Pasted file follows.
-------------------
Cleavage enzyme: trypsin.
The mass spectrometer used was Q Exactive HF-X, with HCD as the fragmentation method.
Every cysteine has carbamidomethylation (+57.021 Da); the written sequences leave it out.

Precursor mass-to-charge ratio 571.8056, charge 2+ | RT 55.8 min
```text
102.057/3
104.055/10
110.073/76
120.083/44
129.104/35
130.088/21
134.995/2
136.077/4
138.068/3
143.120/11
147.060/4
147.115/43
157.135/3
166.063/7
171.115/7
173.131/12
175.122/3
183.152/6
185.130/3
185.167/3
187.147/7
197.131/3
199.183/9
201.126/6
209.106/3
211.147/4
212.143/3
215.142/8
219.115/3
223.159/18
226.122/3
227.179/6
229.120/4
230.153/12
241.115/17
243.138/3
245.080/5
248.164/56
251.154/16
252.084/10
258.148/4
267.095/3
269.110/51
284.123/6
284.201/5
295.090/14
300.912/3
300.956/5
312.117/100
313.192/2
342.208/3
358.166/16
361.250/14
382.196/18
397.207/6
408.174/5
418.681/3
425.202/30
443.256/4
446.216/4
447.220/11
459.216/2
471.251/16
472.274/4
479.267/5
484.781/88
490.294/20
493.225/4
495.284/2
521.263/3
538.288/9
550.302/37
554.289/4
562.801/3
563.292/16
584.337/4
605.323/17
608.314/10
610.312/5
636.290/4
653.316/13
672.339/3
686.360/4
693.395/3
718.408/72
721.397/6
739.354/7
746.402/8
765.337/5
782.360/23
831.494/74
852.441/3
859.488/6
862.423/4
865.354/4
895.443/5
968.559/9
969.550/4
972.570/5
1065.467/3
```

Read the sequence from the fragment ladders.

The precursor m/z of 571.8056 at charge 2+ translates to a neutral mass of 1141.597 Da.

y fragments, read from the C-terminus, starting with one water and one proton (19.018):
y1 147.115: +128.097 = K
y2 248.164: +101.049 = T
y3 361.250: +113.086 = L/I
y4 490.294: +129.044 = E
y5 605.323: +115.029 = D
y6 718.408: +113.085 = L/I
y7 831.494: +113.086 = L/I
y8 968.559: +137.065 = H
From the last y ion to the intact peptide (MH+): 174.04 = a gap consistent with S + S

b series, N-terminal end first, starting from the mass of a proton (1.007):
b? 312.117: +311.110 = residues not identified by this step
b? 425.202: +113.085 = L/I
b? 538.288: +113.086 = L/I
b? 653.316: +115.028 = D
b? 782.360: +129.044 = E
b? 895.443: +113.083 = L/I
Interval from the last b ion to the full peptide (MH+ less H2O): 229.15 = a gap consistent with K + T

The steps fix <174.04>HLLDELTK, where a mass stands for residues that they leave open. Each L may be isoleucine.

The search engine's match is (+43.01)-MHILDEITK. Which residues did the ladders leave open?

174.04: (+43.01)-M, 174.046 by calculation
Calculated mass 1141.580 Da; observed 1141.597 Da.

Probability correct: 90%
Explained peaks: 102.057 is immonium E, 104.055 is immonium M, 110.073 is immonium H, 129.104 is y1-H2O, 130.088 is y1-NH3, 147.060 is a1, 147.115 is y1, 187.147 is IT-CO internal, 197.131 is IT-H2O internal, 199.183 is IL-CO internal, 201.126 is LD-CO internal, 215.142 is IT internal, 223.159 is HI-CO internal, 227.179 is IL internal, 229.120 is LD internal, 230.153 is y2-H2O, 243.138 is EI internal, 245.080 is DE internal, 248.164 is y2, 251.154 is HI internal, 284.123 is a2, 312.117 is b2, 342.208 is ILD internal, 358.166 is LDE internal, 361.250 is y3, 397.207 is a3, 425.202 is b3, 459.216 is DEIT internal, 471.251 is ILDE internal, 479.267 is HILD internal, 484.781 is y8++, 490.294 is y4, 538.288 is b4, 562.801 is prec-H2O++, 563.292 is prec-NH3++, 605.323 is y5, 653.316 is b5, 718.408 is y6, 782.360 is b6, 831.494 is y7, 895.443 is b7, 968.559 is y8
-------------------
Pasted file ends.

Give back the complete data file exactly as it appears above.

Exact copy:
Cleavage enzyme: trypsin.
The mass spectrometer used was Q Exactive HF-X, with HCD as the fragmentation method.
Every cysteine has carbamidomethylation (+57.021 Da); the written sequences leave it out.

Precursor mass-to-charge ratio 571.8056, charge 2+ | RT 55.8 min
```text
102.057/3
104.055/10
110.073/76
120.083/44
129.104/35
130.088/21
134.995/2
136.077/4
138.068/3
143.120/11
147.060/4
147.115/43
157.135/3
166.063/7
171.115/7
173.131/12
175.122/3
183.152/6
185.130/3
185.167/3
187.147/7
197.131/3
199.183/9
201.126/6
209.106/3
211.147/4
212.143/3
215.142/8
219.115/3
223.159/18
226.122/3
227.179/6
229.120/4
230.153/12
241.115/17
243.138/3
245.080/5
248.164/56
251.154/16
252.084/10
258.148/4
267.095/3
269.110/51
284.123/6
284.201/5
295.090/14
300.912/3
300.956/5
312.117/100
313.192/2
342.208/3
358.166/16
361.250/14
382.196/18
397.207/6
408.174/5
418.681/3
425.202/30
443.256/4
446.216/4
447.220/11
459.216/2
471.251/16
472.274/4
479.267/5
484.781/88
490.294/20
493.225/4
495.284/2
521.263/3
538.288/9
550.302/37
554.289/4
562.801/3
563.292/16
584.337/4
605.323/17
608.314/10
610.312/5
636.290/4
653.316/13
672.339/3
686.360/4
693.395/3
718.408/72
721.397/6
739.354/7
746.402/8
765.337/5
782.360/23
831.494/74
852.441/3
859.488/6
862.423/4
865.354/4
895.443/5
968.559/9
969.550/4
972.570/5
1065.467/3
```

Read the sequence from the fragment ladders.

The precursor m/z of 571.8056 at charge 2+ translates to a neutral mass of 1141.597 Da.

y fragments, read from the C-terminus, starting with one water and one proton (19.018):
y1 147.115: +128.097 = K
y2 248.164: +101.049 = T
y3 361.250: +113.086 = L/I
y4 490.294: +129.044 = E
y5 605.323: +115.029 = D
y6 718.408: +113.085 = L/I
y7 831.494: +113.086 = L/I
y8 968.559: +137.065 = H
From the last y ion to the intact peptide (MH+): 174.04 = a gap consistent with S + S

b series, N-terminal end first, starting from the mass of a proton (1.007):
b? 312.117: +311.110 = residues not identified by this step
b? 425.202: +113.085 = L/I
b? 538.288: +113.086 = L/I
b? 653.316: +115.028 = D
b? 782.360: +129.044 = E
b? 895.443: +113.083 = L/I
Interval from the last b ion to the full peptide (MH+ less H2O): 229.15 = a gap consistent with K + T

The steps fix <174.04>HLLDELTK, where a mass stands for residues that they leave open. Each L may be isoleucine.

The search engine's match is (+43.01)-MHILDEITK. Which residues did the ladders leave open?

174.04: (+43.01)-M, 174.046 by calculation
Calculated mass 1141.580 Da; observed 1141.597 Da.

Probability correct: 90%
Explained peaks: 102.057 is immonium E, 104.055 is immonium M, 110.073 is immonium H, 129.104 is y1-H2O, 130.088 is y1-NH3, 147.060 is a1, 147.115 is y1, 187.147 is IT-CO internal, 197.131 is IT-H2O internal, 199.183 is IL-CO internal, 201.126 is LD-CO internal, 215.142 is IT internal, 223.159 is HI-CO internal, 227.179 is IL internal, 229.120 is LD internal, 230.153 is y2-H2O, 243.138 is EI internal, 245.080 is DE internal, 248.164 is y2, 251.154 is HI internal, 284.123 is a2, 312.117 is b2, 342.208 is ILD internal, 358.166 is LDE internal, 361.250 is y3, 397.207 is a3, 425.202 is b3, 459.216 is DEIT internal, 471.251 is ILDE internal, 479.267 is HILD internal, 484.781 is y8++, 490.294 is y4, 538.288 is b4, 562.801 is prec-H2O++, 563.292 is prec-NH3++, 605.323 is y5, 653.316 is b5, 718.408 is y6, 782.360 is b6, 831.494 is y7, 895.443 is b7, 968.559 is y8